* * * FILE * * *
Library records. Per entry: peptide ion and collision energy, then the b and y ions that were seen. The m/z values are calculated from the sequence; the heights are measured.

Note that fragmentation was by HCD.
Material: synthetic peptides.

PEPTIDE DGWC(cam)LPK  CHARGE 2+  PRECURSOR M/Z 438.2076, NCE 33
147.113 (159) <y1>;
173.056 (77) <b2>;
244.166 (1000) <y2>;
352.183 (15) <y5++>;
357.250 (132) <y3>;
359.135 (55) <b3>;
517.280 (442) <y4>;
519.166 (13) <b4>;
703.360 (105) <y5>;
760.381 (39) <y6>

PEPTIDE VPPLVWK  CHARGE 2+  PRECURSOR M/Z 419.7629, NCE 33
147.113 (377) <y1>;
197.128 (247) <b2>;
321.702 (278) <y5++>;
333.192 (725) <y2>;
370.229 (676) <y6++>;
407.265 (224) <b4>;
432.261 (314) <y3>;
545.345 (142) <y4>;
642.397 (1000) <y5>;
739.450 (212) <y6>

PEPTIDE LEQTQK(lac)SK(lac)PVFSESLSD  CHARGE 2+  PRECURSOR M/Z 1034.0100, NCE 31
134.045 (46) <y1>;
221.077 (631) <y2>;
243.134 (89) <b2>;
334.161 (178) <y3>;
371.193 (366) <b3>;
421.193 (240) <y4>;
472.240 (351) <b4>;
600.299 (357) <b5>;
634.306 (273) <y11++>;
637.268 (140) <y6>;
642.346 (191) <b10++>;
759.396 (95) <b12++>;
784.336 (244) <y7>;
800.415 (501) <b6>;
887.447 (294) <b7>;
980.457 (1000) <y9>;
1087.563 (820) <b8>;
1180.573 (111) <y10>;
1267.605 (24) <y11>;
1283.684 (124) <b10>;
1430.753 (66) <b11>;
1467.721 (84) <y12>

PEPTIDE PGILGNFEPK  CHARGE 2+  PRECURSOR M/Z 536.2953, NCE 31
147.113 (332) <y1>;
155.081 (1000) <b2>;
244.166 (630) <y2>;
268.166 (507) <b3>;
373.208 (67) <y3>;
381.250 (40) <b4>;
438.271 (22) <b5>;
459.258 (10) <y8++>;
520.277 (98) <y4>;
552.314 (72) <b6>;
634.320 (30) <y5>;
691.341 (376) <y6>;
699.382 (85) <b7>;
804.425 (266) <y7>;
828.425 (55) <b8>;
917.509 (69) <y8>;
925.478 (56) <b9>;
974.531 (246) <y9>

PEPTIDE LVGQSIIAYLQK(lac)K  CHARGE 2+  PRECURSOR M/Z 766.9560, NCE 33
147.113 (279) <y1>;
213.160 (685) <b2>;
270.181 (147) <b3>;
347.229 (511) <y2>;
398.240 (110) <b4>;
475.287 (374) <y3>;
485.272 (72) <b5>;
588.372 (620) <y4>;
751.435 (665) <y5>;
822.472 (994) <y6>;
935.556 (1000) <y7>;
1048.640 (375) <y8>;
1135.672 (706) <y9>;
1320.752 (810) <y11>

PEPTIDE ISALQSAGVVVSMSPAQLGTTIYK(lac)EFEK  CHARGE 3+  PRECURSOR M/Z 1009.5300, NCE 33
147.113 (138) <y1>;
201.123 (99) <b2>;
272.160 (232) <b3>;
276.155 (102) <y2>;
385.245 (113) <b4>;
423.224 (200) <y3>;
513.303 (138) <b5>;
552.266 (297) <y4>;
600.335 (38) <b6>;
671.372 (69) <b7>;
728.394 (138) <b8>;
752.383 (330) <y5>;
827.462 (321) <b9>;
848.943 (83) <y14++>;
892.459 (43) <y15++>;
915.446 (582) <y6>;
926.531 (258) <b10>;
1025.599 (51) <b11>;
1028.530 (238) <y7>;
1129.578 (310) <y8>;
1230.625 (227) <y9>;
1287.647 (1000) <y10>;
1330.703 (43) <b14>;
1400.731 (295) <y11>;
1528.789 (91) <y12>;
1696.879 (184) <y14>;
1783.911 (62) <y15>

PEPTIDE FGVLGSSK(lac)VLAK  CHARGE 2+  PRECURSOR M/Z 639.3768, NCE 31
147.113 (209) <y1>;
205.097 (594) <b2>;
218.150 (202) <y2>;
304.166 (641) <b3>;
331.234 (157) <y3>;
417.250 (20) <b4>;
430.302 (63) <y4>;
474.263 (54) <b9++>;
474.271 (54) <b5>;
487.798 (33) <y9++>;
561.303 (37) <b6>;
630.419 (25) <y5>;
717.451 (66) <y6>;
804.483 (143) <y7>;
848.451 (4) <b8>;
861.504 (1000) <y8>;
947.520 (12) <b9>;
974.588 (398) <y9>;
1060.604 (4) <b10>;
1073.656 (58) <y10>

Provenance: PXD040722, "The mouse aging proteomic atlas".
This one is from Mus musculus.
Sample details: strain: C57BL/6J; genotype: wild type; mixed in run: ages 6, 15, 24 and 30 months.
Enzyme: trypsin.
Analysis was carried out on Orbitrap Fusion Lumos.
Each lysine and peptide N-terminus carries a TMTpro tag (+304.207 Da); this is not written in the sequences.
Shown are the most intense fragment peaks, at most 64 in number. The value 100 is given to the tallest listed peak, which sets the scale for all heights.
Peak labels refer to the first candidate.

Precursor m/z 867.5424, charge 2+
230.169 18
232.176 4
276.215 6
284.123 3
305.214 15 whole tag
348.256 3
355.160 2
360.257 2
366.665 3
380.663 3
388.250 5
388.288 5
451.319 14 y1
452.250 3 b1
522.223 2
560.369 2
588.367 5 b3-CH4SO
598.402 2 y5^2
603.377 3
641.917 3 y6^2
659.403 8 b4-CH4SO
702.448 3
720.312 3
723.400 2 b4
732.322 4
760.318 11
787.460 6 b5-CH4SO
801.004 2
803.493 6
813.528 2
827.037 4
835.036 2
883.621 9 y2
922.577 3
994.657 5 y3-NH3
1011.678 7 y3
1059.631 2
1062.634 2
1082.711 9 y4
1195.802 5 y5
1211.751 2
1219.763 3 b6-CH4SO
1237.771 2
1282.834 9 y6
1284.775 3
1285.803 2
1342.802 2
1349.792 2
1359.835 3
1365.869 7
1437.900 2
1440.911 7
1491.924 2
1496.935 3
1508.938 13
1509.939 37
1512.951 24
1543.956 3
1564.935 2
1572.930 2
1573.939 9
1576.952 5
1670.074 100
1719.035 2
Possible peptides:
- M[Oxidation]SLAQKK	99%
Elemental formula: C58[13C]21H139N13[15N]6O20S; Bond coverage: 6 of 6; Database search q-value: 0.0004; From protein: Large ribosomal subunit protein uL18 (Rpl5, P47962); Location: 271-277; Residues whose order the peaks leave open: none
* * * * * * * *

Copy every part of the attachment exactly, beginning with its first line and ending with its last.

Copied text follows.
Library records. Per entry: peptide ion and collision energy, then the b and y ions that were seen. The m/z values are calculated from the sequence; the heights are measured.

Note that fragmentation was by HCD.
Material: synthetic peptides.

PEPTIDE DGWC(cam)LPK  CHARGE 2+  PRECURSOR M/Z 438.2076, NCE 33
147.113 (159) <y1>;
173.056 (77) <b2>;
244.166 (1000) <y2>;
352.183 (15) <y5++>;
357.250 (132) <y3>;
359.135 (55) <b3>;
517.280 (442) <y4>;
519.166 (13) <b4>;
703.360 (105) <y5>;
760.381 (39) <y6>

PEPTIDE VPPLVWK  CHARGE 2+  PRECURSOR M/Z 419.7629, NCE 33
147.113 (377) <y1>;
197.128 (247) <b2>;
321.702 (278) <y5++>;
333.192 (725) <y2>;
370.229 (676) <y6++>;
407.265 (224) <b4>;
432.261 (314) <y3>;
545.345 (142) <y4>;
642.397 (1000) <y5>;
739.450 (212) <y6>

PEPTIDE LEQTQK(lac)SK(lac)PVFSESLSD  CHARGE 2+  PRECURSOR M/Z 1034.0100, NCE 31
134.045 (46) <y1>;
221.077 (631) <y2>;
243.134 (89) <b2>;
334.161 (178) <y3>;
371.193 (366) <b3>;
421.193 (240) <y4>;
472.240 (351) <b4>;
600.299 (357) <b5>;
634.306 (273) <y11++>;
637.268 (140) <y6>;
642.346 (191) <b10++>;
759.396 (95) <b12++>;
784.336 (244) <y7>;
800.415 (501) <b6>;
887.447 (294) <b7>;
980.457 (1000) <y9>;
1087.563 (820) <b8>;
1180.573 (111) <y10>;
1267.605 (24) <y11>;
1283.684 (124) <b10>;
1430.753 (66) <b11>;
1467.721 (84) <y12>

PEPTIDE PGILGNFEPK  CHARGE 2+  PRECURSOR M/Z 536.2953, NCE 31
147.113 (332) <y1>;
155.081 (1000) <b2>;
244.166 (630) <y2>;
268.166 (507) <b3>;
373.208 (67) <y3>;
381.250 (40) <b4>;
438.271 (22) <b5>;
459.258 (10) <y8++>;
520.277 (98) <y4>;
552.314 (72) <b6>;
634.320 (30) <y5>;
691.341 (376) <y6>;
699.382 (85) <b7>;
804.425 (266) <y7>;
828.425 (55) <b8>;
917.509 (69) <y8>;
925.478 (56) <b9>;
974.531 (246) <y9>

PEPTIDE LVGQSIIAYLQK(lac)K  CHARGE 2+  PRECURSOR M/Z 766.9560, NCE 33
147.113 (279) <y1>;
213.160 (685) <b2>;
270.181 (147) <b3>;
347.229 (511) <y2>;
398.240 (110) <b4>;
475.287 (374) <y3>;
485.272 (72) <b5>;
588.372 (620) <y4>;
751.435 (665) <y5>;
822.472 (994) <y6>;
935.556 (1000) <y7>;
1048.640 (375) <y8>;
1135.672 (706) <y9>;
1320.752 (810) <y11>

PEPTIDE ISALQSAGVVVSMSPAQLGTTIYK(lac)EFEK  CHARGE 3+  PRECURSOR M/Z 1009.5300, NCE 33
147.113 (138) <y1>;
201.123 (99) <b2>;
272.160 (232) <b3>;
276.155 (102) <y2>;
385.245 (113) <b4>;
423.224 (200) <y3>;
513.303 (138) <b5>;
552.266 (297) <y4>;
600.335 (38) <b6>;
671.372 (69) <b7>;
728.394 (138) <b8>;
752.383 (330) <y5>;
827.462 (321) <b9>;
848.943 (83) <y14++>;
892.459 (43) <y15++>;
915.446 (582) <y6>;
926.531 (258) <b10>;
1025.599 (51) <b11>;
1028.530 (238) <y7>;
1129.578 (310) <y8>;
1230.625 (227) <y9>;
1287.647 (1000) <y10>;
1330.703 (43) <b14>;
1400.731 (295) <y11>;
1528.789 (91) <y12>;
1696.879 (184) <y14>;
1783.911 (62) <y15>

PEPTIDE FGVLGSSK(lac)VLAK  CHARGE 2+  PRECURSOR M/Z 639.3768, NCE 31
147.113 (209) <y1>;
205.097 (594) <b2>;
218.150 (202) <y2>;
304.166 (641) <b3>;
331.234 (157) <y3>;
417.250 (20) <b4>;
430.302 (63) <y4>;
474.263 (54) <b9++>;
474.271 (54) <b5>;
487.798 (33) <y9++>;
561.303 (37) <b6>;
630.419 (25) <y5>;
717.451 (66) <y6>;
804.483 (143) <y7>;
848.451 (4) <b8>;
861.504 (1000) <y8>;
947.520 (12) <b9>;
974.588 (398) <y9>;
1060.604 (4) <b10>;
1073.656 (58) <y10>

Provenance: PXD040722, "The mouse aging proteomic atlas".
This one is from Mus musculus.
Sample details: strain: C57BL/6J; genotype: wild type; mixed in run: ages 6, 15, 24 and 30 months.
Enzyme: trypsin.
Analysis was carried out on Orbitrap Fusion Lumos.
Each lysine and peptide N-terminus carries a TMTpro tag (+304.207 Da); this is not written in the sequences.
Shown are the most intense fragment peaks, at most 64 in number. The value 100 is given to the tallest listed peak, which sets the scale for all heights.
Peak labels refer to the first candidate.

Precursor m/z 867.5424, charge 2+
230.169 18
232.176 4
276.215 6
284.123 3
305.214 15 whole tag
348.256 3
355.160 2
360.257 2
366.665 3
380.663 3
388.250 5
388.288 5
451.319 14 y1
452.250 3 b1
522.223 2
560.369 2
588.367 5 b3-CH4SO
598.402 2 y5^2
603.377 3
641.917 3 y6^2
659.403 8 b4-CH4SO
702.448 3
720.312 3
723.400 2 b4
732.322 4
760.318 11
787.460 6 b5-CH4SO
801.004 2
803.493 6
813.528 2
827.037 4
835.036 2
883.621 9 y2
922.577 3
994.657 5 y3-NH3
1011.678 7 y3
1059.631 2
1062.634 2
1082.711 9 y4
1195.802 5 y5
1211.751 2
1219.763 3 b6-CH4SO
1237.771 2
1282.834 9 y6
1284.775 3
1285.803 2
1342.802 2
1349.792 2
1359.835 3
1365.869 7
1437.900 2
1440.911 7
1491.924 2
1496.935 3
1508.938 13
1509.939 37
1512.951 24
1543.956 3
1564.935 2
1572.930 2
1573.939 9
1576.952 5
1670.074 100
1719.035 2
Possible peptides:
- M[Oxidation]SLAQKK	99%
Elemental formula: C58[13C]21H139N13[15N]6O20S; Bond coverage: 6 of 6; Database search q-value: 0.0004; From protein: Large ribosomal subunit protein uL18 (Rpl5, P47962); Location: 271-277; Residues whose order the peaks leave open: none